Recent evidence supports emotion-regulation interventions for improving health in at-risk and clinical populations

Joshua M. Smyth, Danielle Arigo

Research output: Contribution to journalReview article

37 Scopus citations

Abstract

Purpose of review The regulation of strong emotions has important implications for health, particularly among individuals with chronic illness. We focus this brief review on effective psychosocial interventions that emphasize and teach skills to improve emotion regulation in the context of health-related outcomes. Recent findings Recent work in the area of emotion-regulation interventions has tested the effects of emotion-regulation family therapy, group-based emotion-regulation psychotherapy, expressive writing, and school-based prevention programs. Emotion-regulation psychotherapy for families shows some benefits for both patients and their family members. Group emotion-regulation interventions and expressive writing result in physical and psychosocial improvement for patients with medical or psychiatric illness. School-based programs show improved emotion knowledge, emotion regulation, and emotional competence, relative to standard academic curricula and existing prevention programs. Summary Evidence generally supports the use of a variety of emotion-regulation interventions to improve health and well being in at-risk and clinical populations, although factors related to treatment response warrant additional research.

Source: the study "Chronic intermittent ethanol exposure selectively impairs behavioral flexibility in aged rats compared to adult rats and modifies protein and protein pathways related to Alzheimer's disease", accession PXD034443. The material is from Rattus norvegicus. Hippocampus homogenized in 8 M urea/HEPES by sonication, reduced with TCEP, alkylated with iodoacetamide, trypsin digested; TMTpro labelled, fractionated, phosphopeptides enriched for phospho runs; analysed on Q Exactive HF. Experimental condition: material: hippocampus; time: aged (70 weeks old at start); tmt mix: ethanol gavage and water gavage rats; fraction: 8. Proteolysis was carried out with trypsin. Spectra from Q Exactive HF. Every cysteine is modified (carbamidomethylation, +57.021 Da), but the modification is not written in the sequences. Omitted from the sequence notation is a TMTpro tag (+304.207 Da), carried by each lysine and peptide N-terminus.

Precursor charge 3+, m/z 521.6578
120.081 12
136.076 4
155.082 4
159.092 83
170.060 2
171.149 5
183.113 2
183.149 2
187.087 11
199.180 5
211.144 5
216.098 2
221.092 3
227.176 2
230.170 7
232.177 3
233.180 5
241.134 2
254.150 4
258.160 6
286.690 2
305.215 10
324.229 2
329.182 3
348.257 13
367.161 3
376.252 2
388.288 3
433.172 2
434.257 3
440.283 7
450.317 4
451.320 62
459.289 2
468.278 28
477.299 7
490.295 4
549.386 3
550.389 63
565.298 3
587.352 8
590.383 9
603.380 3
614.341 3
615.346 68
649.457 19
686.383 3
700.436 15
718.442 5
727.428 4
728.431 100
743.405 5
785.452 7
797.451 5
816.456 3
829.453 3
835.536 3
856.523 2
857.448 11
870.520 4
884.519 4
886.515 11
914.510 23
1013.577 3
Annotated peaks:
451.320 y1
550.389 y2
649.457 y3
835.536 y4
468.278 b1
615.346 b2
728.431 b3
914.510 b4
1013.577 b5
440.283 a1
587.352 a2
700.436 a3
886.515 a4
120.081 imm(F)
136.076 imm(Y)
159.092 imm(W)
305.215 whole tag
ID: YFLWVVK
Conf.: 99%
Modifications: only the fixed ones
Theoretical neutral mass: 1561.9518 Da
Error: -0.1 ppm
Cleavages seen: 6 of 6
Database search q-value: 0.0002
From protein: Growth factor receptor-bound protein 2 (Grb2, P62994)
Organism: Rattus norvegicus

Original languageEnglish (US)
Pages (from-to)205-210
Number of pages6
JournalCurrent Opinion in Psychiatry
Volume22
Issue number2
DOIs
StatePublished - Mar 1 2009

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All Science Journal Classification (ASJC) codes

  • Psychiatry and Mental health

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